Without a doubt, the V60 has the best silhouette of any wagon going. I’d go with the all-wheel-drive version, although I wish Volvo offered the less-powerful T5 engine with AWD in the U.S. I don’t need the added power and supercharged/turbocharged complexity of the more expensive T6, or the slight fuel-economy hit. The T5 AWD combo was offered in our market with the previous-generation V60, and many of the company’s other current models in the U.S. offer the powertrain pairing, including the lifted and less pretty V60 Cross Country. As far as the best V60 T6 AWD model to pick, the R-Design is trying to be sporty but it’s not. The top-spec Inscription adds extras I don’t need. So, the pick of the litter is the entry-level Momentum—a minimalist, Scandinavian-themed Volvo with an impressive amount of standard equipment.
Paint: Volvo doesn’t offer their non-metallic Ice White in our market. A shame. If you want white, you’re forced to pick the trendy Chrystal White Pearl Metallic. No thanks. Birch Light Metallic is interesting and quite a Swedish color but it’s too pearly in certain light for me. Our old V60 was Osmium Grey Metallic and I really liked it, so that’s my choice. Any metallic hue adds $645.
Wheels: Quite frankly, there aren’t any great options. The standard two-tone, 18-inch wheels aren’t my style but they’re the best option. The optional 19-inch wheels ($800) are a more pleasant design but Volvo and big wheels are a poor combination, compromising ride quality and overall refinement. Things aren’t any better in the wheel department with the R-Design and Inscription models. It seems Volvo disregarded their heritage of focused, simple design with the majority of their latest wheels. Well, the company does sell a pleasant silver 17-inch, double 5-spoke wheel as an accessory. I’d go with that option for winter wheels.
Seats: There’s only one route if you’re a proper car geek—plaid. Yes, it’s a total Euro-snob set up but one I’d only pine for if it wasn’t offered in the USA. Blond City Weave Textile is the name and it’s fantastic. One could logically argue that the light-colored details including the two-tone steering wheel could quickly soil and choosing the traditionally more upmarket leather interior adds zero cost. They’d certainly have a point, but I don’t care. And FYI, the R-Design and Inscription models don’t offer this funky, unique interior. So, another tick in the box for the Momentum.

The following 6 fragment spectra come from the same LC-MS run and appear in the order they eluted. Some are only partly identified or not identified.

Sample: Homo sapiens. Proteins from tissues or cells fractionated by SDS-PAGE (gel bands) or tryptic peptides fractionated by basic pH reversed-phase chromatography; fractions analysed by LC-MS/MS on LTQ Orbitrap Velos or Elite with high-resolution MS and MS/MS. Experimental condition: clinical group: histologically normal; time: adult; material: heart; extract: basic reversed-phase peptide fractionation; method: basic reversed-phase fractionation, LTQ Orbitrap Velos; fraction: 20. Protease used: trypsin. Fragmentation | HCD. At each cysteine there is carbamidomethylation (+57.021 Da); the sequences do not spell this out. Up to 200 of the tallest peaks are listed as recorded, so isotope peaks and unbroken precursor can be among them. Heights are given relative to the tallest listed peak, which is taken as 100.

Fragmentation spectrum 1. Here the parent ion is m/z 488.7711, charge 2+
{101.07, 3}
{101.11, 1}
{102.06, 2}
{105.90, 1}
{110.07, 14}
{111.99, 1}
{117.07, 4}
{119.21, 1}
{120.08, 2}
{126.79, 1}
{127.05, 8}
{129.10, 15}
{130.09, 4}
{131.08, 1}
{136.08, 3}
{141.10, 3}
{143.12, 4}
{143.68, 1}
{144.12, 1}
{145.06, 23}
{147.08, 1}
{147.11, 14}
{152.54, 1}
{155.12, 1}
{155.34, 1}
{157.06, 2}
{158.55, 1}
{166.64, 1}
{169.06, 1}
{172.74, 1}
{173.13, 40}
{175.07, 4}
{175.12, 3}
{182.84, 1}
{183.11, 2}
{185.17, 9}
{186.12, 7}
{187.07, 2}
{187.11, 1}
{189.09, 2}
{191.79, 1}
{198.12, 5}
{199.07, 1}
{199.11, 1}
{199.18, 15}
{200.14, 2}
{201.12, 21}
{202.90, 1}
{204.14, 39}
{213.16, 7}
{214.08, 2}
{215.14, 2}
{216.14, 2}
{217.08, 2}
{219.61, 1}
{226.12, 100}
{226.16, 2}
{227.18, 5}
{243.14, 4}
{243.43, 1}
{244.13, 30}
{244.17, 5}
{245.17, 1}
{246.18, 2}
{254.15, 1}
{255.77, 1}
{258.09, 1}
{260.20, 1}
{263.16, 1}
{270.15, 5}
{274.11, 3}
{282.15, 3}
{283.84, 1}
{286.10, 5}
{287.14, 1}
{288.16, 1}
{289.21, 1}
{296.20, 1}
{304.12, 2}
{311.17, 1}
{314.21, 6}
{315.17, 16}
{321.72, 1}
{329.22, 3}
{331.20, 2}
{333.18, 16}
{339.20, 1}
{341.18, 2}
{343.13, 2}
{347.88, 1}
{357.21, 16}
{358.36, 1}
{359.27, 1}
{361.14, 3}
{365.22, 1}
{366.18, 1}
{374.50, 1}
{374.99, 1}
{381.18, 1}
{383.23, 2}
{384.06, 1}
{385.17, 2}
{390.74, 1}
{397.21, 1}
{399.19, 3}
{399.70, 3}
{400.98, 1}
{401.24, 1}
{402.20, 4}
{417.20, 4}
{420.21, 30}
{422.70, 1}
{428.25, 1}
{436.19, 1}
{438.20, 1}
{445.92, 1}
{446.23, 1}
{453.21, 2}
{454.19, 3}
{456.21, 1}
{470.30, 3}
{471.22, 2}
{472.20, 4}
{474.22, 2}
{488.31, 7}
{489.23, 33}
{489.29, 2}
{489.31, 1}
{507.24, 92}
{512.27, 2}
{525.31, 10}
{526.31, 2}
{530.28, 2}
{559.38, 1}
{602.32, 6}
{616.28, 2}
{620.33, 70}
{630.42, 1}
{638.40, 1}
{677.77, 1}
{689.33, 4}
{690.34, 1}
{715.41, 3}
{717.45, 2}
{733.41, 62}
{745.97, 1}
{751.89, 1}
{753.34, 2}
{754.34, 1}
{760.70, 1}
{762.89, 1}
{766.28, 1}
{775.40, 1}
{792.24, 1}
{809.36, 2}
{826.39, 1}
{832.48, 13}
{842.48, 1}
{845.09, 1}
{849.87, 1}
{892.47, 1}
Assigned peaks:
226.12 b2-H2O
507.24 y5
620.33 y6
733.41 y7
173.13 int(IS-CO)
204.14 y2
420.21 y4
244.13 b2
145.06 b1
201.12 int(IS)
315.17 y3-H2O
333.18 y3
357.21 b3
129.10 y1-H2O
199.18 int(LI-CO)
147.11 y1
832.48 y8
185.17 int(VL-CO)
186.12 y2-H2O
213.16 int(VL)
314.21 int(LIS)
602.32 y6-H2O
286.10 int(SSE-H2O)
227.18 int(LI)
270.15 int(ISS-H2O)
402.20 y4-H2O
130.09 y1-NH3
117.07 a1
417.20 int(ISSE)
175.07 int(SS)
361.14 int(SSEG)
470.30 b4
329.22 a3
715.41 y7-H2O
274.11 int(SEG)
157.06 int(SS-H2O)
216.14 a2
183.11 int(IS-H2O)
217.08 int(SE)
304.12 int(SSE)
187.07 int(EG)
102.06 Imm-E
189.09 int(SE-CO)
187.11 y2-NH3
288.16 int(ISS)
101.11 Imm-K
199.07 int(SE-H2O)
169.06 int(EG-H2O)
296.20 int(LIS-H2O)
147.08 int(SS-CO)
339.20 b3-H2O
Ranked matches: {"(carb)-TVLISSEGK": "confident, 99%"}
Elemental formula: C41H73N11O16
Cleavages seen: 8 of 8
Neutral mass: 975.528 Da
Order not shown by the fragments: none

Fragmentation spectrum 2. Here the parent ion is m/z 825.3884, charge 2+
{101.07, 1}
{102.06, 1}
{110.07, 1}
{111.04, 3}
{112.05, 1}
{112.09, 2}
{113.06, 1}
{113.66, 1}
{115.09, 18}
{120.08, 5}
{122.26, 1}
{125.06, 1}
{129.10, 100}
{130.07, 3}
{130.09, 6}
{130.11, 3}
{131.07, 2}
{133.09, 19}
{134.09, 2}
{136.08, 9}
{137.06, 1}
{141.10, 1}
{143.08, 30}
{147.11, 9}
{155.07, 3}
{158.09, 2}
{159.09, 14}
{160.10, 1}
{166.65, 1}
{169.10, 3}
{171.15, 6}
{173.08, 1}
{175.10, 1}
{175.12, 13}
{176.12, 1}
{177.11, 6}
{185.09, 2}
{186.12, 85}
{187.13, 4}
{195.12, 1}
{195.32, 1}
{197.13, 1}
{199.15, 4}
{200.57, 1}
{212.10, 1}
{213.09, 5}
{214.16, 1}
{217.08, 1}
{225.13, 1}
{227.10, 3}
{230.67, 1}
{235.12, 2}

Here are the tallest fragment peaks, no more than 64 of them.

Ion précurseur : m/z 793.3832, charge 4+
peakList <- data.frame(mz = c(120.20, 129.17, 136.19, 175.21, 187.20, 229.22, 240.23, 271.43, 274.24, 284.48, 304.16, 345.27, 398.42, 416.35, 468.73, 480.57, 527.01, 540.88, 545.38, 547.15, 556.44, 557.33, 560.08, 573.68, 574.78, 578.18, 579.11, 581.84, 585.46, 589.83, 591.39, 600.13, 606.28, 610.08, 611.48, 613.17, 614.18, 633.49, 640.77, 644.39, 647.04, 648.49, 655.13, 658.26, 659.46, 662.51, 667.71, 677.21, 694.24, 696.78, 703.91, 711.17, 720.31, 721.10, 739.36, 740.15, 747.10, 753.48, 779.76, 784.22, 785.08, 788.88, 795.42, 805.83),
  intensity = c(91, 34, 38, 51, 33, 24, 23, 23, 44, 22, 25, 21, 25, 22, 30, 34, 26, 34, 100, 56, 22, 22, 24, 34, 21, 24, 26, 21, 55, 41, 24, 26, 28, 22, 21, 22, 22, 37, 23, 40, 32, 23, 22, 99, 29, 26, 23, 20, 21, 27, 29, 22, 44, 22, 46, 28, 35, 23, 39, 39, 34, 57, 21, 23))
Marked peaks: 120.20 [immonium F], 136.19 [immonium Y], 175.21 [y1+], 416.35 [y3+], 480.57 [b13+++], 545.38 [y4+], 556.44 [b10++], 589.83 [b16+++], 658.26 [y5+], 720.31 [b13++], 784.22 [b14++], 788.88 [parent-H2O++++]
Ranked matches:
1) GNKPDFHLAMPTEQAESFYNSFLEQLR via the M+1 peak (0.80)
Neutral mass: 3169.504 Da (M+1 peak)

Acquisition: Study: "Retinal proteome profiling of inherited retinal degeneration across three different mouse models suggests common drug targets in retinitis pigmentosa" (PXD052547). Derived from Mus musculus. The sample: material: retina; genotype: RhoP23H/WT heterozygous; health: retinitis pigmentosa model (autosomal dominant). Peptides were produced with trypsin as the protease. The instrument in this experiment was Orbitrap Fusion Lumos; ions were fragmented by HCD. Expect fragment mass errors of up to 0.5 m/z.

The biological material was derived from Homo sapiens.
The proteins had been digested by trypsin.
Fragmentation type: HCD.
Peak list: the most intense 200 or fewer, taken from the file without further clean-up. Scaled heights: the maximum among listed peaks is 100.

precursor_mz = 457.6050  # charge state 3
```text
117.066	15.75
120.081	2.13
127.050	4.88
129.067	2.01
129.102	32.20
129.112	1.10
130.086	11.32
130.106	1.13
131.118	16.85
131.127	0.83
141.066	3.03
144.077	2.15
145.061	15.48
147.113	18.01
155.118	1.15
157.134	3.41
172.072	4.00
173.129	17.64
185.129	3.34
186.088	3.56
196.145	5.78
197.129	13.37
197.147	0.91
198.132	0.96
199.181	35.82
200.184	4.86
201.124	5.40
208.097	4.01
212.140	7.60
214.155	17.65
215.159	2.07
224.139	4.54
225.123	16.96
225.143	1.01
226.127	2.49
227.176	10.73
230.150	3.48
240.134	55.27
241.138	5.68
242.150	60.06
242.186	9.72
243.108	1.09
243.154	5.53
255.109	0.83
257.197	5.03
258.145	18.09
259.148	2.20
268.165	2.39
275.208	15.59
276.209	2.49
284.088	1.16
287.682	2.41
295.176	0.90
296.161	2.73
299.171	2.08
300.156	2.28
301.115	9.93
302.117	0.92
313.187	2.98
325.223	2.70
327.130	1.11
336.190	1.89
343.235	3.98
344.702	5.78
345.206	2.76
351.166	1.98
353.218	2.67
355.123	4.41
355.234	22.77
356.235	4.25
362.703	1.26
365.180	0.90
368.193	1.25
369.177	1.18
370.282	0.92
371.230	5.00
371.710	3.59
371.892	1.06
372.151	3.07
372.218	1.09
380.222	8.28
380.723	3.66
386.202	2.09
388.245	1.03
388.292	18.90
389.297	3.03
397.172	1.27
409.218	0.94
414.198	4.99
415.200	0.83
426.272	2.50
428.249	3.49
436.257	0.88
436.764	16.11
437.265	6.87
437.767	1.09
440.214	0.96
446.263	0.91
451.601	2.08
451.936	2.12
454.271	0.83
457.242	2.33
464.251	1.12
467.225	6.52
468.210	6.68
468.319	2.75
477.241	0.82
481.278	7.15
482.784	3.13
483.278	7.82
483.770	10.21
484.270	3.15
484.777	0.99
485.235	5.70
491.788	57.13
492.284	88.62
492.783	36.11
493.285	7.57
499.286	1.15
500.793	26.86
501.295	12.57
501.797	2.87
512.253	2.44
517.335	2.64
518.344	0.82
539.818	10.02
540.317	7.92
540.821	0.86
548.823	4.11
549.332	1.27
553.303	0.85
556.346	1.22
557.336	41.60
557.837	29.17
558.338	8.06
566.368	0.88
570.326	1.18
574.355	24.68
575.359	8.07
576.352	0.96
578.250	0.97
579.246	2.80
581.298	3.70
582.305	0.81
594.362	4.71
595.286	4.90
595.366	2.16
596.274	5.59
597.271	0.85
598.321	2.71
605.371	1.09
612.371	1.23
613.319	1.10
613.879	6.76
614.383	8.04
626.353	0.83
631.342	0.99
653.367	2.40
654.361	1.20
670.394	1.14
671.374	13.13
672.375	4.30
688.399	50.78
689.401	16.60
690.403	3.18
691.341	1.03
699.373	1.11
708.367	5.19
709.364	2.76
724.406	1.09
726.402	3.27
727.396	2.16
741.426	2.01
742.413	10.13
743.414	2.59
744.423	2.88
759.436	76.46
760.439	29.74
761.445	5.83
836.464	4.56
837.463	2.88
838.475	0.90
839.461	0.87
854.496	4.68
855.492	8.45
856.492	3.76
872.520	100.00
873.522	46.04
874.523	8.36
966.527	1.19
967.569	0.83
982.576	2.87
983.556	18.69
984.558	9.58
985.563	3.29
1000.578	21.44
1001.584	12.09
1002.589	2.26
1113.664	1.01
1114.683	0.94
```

Trim: The standard Iron Ore Inlays are great. I don’t see any reason to spend $600 for wood trim and extra interior illumination, as the tree-based set up isn’t as suitable of a pairing with the cool plaid seats.
Premium Package ($2050): Includes a load of handy extras: power-folding and auto-dimming side mirrors, HomeLink, a compass in the rearview mirror, blind spot assist with cross traffic alert and front and rear parking sensors with auto parking. There’s also keyless entry with illuminated door handles and a hands-free liftgate.
Heated Rear Seats & Heated Steering Wheel Package ($750): Heated front seats are standard on the T6 AWD but the only way to get a heated steering wheel on the Momentum from the factory is this package. Plus, rear heated seats keep your friends and family happy in the back seat come winter.
Etc.: Apple CarPlay (and Android Auto) are standard, but I’d still want to add factory navigation. Lifetime map updates and live traffic data are included. Plus, it’s nice to not be forced to plug in your iPhone for route guidance. Navigation is a $1200 option (port installed), or it comes with the Multimedia Package (see below). I’d go the former route.
What to Skip
Plenty. The $2500 Multimedia Package includes navigation plus a 12.3-inch digital instrument cluster and Harman Kardon Audio. The standard gauge cluster and “high performance” 10-speaker audio are both fine for me. There are some tempting extras bundled in the $2500 Advanced Package including adaptive headlights with washers and a 360-degree camera, but most aren’t needed and, unfortunately, the addition forces you into the Multimedia Package. I don’t fancy a dark headliner, making it an easy $200 pass. I’d also skip the $1000 Four-C Chassis adjustable suspension as none of the damper modes are a Goldilocks set up for the less-than-athletic V60. Interestingly, Volvo offers the rare treat of adding certain features via the dealer including adaptive cruise control with Pilot Assist and Parking Pilot Assist (which is available from the factory via the Advanced Package). Your friendly Volvo store can also fit factory navigation. This rather rare dealer upgrade set up is particularly helpful if you’re looking to buy a used Volvo and a specific car you’re interested in doesn’t carry a certain option you really want. I used this route to add a heated steering wheel to our 2016 V60 (something you can do on the new V60 too).
Total Cost: $49,040 ($44,395 base price for a V60 T6 AWD Momentum).